Proposal to Reverse 24th St Sparks Debate
The South of South Neighborhood Association (SOSNA) is encouraging the City to reverse the direction of South 24th St between Bainbridge St and Lombard St
But first! 🐈⬛ A reader of The Fitler Focus has found a friendly black cat near 24th and Spruce, and is trying to find its owner. More here.
By James Young
Since its establishment in 2013, Grays Ferry Triangle has provided residents and visitors alike with a fountain, public seating, an Indego bike rental rack, and a diverse array of greenery.
The Fitler Focus is a reader-supported publication. To receive new posts and support our work, consider becoming a free or paid subscriber.
Despite these attractions, the City government still views the Triangle as a “temporary” space, though there are no official plans to remove the pedestrian area.
The South of South Neighborhood Association (SOSNA) aims to improve the plaza through a project they call the Grays Ferry Triangles Gateway, which would also cement the plaza as a permanent fixture.
This plan would increase the amount of public space in and around the Triangle, add raised sidewalks, and improve the greenery and furniture in the plaza.
Reversing 24th St
However, one aspect of the proposal remains contentious for residents of Grays Ferry and the surrounding neighborhoods: SOSNA plans to work alongside the City to reverse the direction of South 24th St between Bainbridge St and Lombard St, which they claim would reduce traffic and increase safety for pedestrians.
To determine the viability of this plan, SOSNA requested an official traffic study from the City government to analyze traffic data in the area and predict the effects of the 24th St reversal.
As a result of this study, the City reported: “Reversing the direction of 24th St from one-way southbound to one-way northbound between Lombard St and Bainbridge St appears to have minimal impact. . . this modification appears viable and will allow for simplification of the 24th St, Grays Ferry Ave, 23rd St & Bainbridge St intersections.”
Stephen Rodriguez, a representative of SOSNA, says the current traffic volumes are unsustainable as pedestrian traffic continues to increase. According to him, due to the fact that 23rd and 24th streets run in the same direction, “all the traffic [in the neighborhood] is bottlenecked through the intersection” of Grays Ferry Ave and Bainbridge St. This can cause backups on Grays Ferry Ave that extend “as far as Point Breeze.”
Despite this, some locals remain concerned about the impact of this change; one Fitler Square resident, who wished to remain anonymous, believes that the proposal could “heavily increase traffic on Naudain St, and create a dangerous situation for the Philadelphia School.”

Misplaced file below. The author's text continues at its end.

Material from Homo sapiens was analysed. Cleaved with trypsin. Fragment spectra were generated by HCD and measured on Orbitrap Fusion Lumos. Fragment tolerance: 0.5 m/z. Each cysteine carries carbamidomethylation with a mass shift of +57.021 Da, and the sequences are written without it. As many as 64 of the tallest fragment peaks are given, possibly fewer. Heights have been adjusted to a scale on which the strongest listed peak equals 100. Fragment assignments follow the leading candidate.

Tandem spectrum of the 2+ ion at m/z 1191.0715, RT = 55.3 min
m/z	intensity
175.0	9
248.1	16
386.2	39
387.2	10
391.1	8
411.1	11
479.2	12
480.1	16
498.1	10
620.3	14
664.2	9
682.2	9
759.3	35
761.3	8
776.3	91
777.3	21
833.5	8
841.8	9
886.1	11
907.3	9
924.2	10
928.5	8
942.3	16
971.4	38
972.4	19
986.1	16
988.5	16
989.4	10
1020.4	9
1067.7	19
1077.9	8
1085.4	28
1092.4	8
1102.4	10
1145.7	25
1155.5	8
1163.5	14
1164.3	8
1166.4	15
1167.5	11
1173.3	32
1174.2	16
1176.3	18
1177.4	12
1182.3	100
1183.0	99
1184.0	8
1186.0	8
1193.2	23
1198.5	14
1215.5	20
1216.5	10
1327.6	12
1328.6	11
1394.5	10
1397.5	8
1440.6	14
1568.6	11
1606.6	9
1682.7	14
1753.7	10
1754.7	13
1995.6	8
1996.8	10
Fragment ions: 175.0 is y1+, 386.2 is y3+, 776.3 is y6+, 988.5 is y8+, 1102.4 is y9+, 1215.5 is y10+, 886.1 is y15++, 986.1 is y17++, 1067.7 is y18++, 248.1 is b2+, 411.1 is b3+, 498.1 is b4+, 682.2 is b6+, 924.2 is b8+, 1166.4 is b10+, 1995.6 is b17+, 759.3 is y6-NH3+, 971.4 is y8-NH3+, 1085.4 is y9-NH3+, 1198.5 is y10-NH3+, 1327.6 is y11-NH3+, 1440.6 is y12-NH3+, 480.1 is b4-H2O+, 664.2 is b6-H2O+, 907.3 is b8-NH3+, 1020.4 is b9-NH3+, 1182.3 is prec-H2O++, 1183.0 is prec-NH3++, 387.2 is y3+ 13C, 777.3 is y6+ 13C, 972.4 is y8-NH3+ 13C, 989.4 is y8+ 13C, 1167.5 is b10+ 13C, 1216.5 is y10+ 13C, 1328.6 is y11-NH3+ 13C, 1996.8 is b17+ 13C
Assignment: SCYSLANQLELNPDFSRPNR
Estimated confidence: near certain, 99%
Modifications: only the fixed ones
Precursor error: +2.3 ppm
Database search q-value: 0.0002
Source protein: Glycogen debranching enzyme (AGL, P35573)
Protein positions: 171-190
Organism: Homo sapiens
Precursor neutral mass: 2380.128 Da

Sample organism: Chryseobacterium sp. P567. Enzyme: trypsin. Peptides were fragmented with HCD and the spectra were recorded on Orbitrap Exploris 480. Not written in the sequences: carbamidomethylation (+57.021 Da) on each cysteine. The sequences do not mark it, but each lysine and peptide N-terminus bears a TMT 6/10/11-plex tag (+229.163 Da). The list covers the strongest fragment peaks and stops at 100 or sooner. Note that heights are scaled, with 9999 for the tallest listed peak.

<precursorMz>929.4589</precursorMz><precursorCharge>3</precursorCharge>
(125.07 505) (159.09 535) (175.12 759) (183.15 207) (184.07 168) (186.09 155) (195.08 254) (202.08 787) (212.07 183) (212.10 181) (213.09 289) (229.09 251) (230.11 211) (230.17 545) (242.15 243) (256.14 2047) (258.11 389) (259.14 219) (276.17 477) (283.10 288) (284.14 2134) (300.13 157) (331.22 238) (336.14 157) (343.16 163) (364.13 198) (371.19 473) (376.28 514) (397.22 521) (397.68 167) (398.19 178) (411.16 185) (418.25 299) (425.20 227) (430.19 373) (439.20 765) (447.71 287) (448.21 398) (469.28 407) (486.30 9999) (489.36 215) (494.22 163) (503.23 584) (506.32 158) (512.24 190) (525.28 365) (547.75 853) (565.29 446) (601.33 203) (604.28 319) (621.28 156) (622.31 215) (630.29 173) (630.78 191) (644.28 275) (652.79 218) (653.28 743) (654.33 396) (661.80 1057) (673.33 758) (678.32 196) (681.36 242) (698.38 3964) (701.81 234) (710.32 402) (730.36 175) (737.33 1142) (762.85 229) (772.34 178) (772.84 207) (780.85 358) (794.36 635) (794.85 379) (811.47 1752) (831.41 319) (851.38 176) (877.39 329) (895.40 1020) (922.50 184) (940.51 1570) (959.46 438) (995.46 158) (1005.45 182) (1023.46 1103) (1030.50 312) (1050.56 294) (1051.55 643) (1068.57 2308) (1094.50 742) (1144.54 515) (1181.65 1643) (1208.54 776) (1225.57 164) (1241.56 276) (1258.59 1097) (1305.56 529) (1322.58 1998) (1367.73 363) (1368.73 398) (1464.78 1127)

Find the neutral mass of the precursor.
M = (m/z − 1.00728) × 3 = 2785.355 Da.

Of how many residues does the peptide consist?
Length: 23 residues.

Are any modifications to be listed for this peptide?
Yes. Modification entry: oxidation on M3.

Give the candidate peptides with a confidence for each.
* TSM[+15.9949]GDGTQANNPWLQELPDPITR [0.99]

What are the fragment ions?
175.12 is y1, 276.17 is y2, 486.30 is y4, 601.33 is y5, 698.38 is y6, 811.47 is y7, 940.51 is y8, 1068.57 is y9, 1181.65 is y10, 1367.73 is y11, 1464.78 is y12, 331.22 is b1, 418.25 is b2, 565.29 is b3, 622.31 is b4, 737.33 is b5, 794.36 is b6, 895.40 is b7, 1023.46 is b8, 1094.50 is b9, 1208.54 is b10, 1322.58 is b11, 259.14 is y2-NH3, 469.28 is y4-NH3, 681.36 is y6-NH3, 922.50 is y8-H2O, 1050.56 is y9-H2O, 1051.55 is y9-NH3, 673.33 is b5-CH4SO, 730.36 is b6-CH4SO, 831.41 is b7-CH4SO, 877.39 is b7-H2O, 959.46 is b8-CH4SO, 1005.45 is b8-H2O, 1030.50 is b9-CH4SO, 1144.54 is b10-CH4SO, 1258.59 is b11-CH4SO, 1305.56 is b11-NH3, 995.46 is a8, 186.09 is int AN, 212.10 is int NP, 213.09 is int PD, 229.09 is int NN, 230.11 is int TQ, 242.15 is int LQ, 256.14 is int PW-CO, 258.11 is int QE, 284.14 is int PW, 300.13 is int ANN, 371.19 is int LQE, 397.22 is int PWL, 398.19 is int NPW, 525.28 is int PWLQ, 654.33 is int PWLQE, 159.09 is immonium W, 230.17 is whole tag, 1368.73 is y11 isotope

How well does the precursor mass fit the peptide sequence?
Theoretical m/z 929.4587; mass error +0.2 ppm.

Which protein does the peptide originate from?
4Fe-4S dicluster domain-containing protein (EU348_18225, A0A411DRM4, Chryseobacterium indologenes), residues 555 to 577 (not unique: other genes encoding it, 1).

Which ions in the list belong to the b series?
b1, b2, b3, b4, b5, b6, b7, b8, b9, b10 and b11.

The source also claimed that the City’s traffic study was insufficient, and that SOSNA has not made all data from the study available to the public.
Rodriguez countered this idea, stating that most of the opposition to the plan comes from those who currently live on 24th St between South St and Lombard St. The reversal would substantially increase traffic on that particular block but would benefit all other residents of the area. Due to this fact, Rodriguez believes that the reversal would be fairer to all residents.
On the Fitler Square Neighborhood Association website, commenter Peg Kendrick points out that SOSNA should not be advocating for this initiative in the first place. “We live on the north side of South Street, and SOSNA has repeatedly told us that they don’t represent us,” Kendrick wrote. “How can SOSNA be asking about a change in traffic north of South if they don’t represent that area?”
Changes in street direction are not unprecedented in Center City; in 2020, the Streets department reversed the direction of Cherry St between 21st and 22nd St in an effort to reduce local traffic congestion.
In 2017, the City launched a new program, known as Vision Zero, that aims to eliminate traffic deaths and serious accidents by 2030. An average of 104 fatal traffic accidents occur in Philadelphia each year, though according to PennDOT, only one fatal accident has occurred in the area surrounding Grays Ferry Triangle since 2009.
SOSNA is currently raising funds for the renovation of the Triangle; of their $30,000 funding goal, they have currently raised nearly $9,000. The full cost of the construction will total over $3 million, and the majority of the funding will be provided by State and City agencies. If the funding goal is met, construction will begin in 2025, though Rodriguez stated that the renovation of the Triangle and the reversal of 24th St are “not necessarily linked,” and the reversal could take place “at any time.”